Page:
Just because the calendar has changed doesn’t mean the investing environment has changed. The same problems we had when leaving 2022 are still here in 2023, presenting investment risks to investors.
Let’s not sugarcoat it: 2022 was a hard and painful year.
Equities suffered as the S&P 500 fell about 20%, while the Nasdaq dropped even more, falling 33%. Because of the financial power of mega-cap tech, the Nasdaq has usually kept pace with the S&P 500 on the downside while demonstrating more upside potential. That wasn’t the case in 2022.
Further, cryptocurrencies were hammered, and bonds had one of their worst years on record. In fact, many facets of the bond market had their worst year of performance since 1900.
While we will eventually dig ourselves out of this mess, what investment risks are still present?
Investment Risks: Recession
A recession is one of the top investment risks as we enter 2023. Say what you will about the economy, but should the U.S. slip into a recession, it will hurt more than just the tech industry.
Tech is going through a recession of its own, but once ad spending, consumer spending, and investments come down, the industry will face another wave of difficulties. The consumer has been resilient, but they can only hold up for so long.
Make it a global recession rather than just a domestic recession — given the strength of the U.S. consumer vs. other consumer-based economies — and the situation gets even worse for multinational companies.
Lower sales tend to equal lower earnings, and lower earnings equal lower stock prices.
The good news? The stock market tends to bottom before the economy bottoms, so we may not be all that far away from some good news in stocks, even if there is a recession.
Investment Risks: Inflation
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If inflation can’t get brought under control, it will continue to wreak havoc on the economy. Although prices are coming down, there’s still a risk that we end up in an ultra-high-inflation environment.
Thankfully, that doesn’t seem to be the trajectory we’re on right now.
However, if inflation remains stubbornly high, it will erode the purchasing power of consumers and keep costs elevated for companies. Think of how high fuel costs or logistic costs impact consumers, then think of the companies shipping millions of products all over the world.
Again, inflation is coming down, but it needs to stay down in order for the next risk on our list to stay at bay.
Investment Risks: Interest Rates (and the Federal Reserve)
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I want investors to understand one thing: Don’t fight the Fed.
Yes, it’s possible for stocks to rally when interest rates are elevated. Further, there are other considerations outside of the Fed when determining whether traders and investors should be long, flat, or short stocks.
However, when the Fed is hawkish, risk assets like stocks tend to perform poorly. The riskier the stock, the worse it performs. Just look at Roku (NASDAQ:ROKU) vs. International Business Machines (NYSE:IBM) or Apple (NASDAQ:AAPL) vs. PepsiCo (NASDAQ:PEP).
When we look back over the last 10 to 12 years, the Fed has been accommodative for most of those years. That is to say; it’s been dovish most of the time.
It tried to change its tune in the third quarter of 2018. By the time December rolled around a few months later, the S&P 500 and Nasdaq had fallen 20% and 23%, respectively. It was an annihilation. Considering that the S&P 500 suffered a peak-to-trough decline of 27.5% in 2022, and it took about ten months to do it, a three-month 20% decline was brutal.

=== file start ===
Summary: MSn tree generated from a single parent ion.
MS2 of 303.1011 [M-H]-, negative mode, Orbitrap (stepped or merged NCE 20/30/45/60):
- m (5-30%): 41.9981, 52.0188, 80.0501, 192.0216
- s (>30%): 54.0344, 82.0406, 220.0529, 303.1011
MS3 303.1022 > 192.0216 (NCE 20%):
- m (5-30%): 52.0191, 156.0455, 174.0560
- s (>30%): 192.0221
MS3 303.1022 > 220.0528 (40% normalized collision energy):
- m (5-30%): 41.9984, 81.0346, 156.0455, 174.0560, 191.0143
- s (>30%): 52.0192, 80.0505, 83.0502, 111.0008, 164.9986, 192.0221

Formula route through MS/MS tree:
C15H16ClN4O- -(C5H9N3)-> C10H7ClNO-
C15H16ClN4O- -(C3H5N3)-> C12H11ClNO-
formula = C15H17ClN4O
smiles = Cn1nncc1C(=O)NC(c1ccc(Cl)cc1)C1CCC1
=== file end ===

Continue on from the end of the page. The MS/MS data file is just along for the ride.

After again moving from dovish to hawkish last year, stocks have paid the price. So the risk is pretty simple: If the Fed remains aggressively hawkish, stocks are in trouble.
For now, though, the Fed is expected to raise rates just a bit from current levels, then maintain those rates for most of 2023. Let’s see if that’s the case.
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Another one of our investment risks to watch is the US dollar. This can be followed via the US Dollar Index (DXY) or the Invesco DB US Dollar Index Bullish Fund (NYSEARCA:UUP), both of which performed quite well in 2022.
While a strong dollar may be great for travelers when they go overseas, it’s not great for multinational companies with a global footprint.
Those companies’ overseas profits are now worth less, putting a squeeze on earnings. And as we discussed before, lower earnings tend to equal lower stock prices, as valuations generally decline.
Lastly, keep in mind volatility is still a major risk for investors this year. The S&P 500 just trudged through a terrible year. Bonds have as well, as yields, currencies, and many other asset classes bounce around.
Volatility in and of itself isn’t necessarily bad, but it can push investors into making poor, emotionally-driven decisions.
One way to counter that is by keeping a higher-than-usual cash position on hand and by taking smaller position sizes. If you usually allocate 8% to 10% of your portfolio to one position, consider a 4% to 5% stake.
If you are someone who goes all-in and all-out of index positions — like the SPDR S&P 500 ETF Trust (NYSEARCA:SPY) — then consider half-sized positions.
Just know that elevated volatility can create sudden and unexpected moves, and investors need to find ways to counter those potential hazards.
On the date of publication, Bret Kenwell did not have (either directly or indirectly) any positions in the securities mentioned in this article. The opinions expressed in this article are those of the writer, subject to the InvestorPlace.com Publishing Guidelines.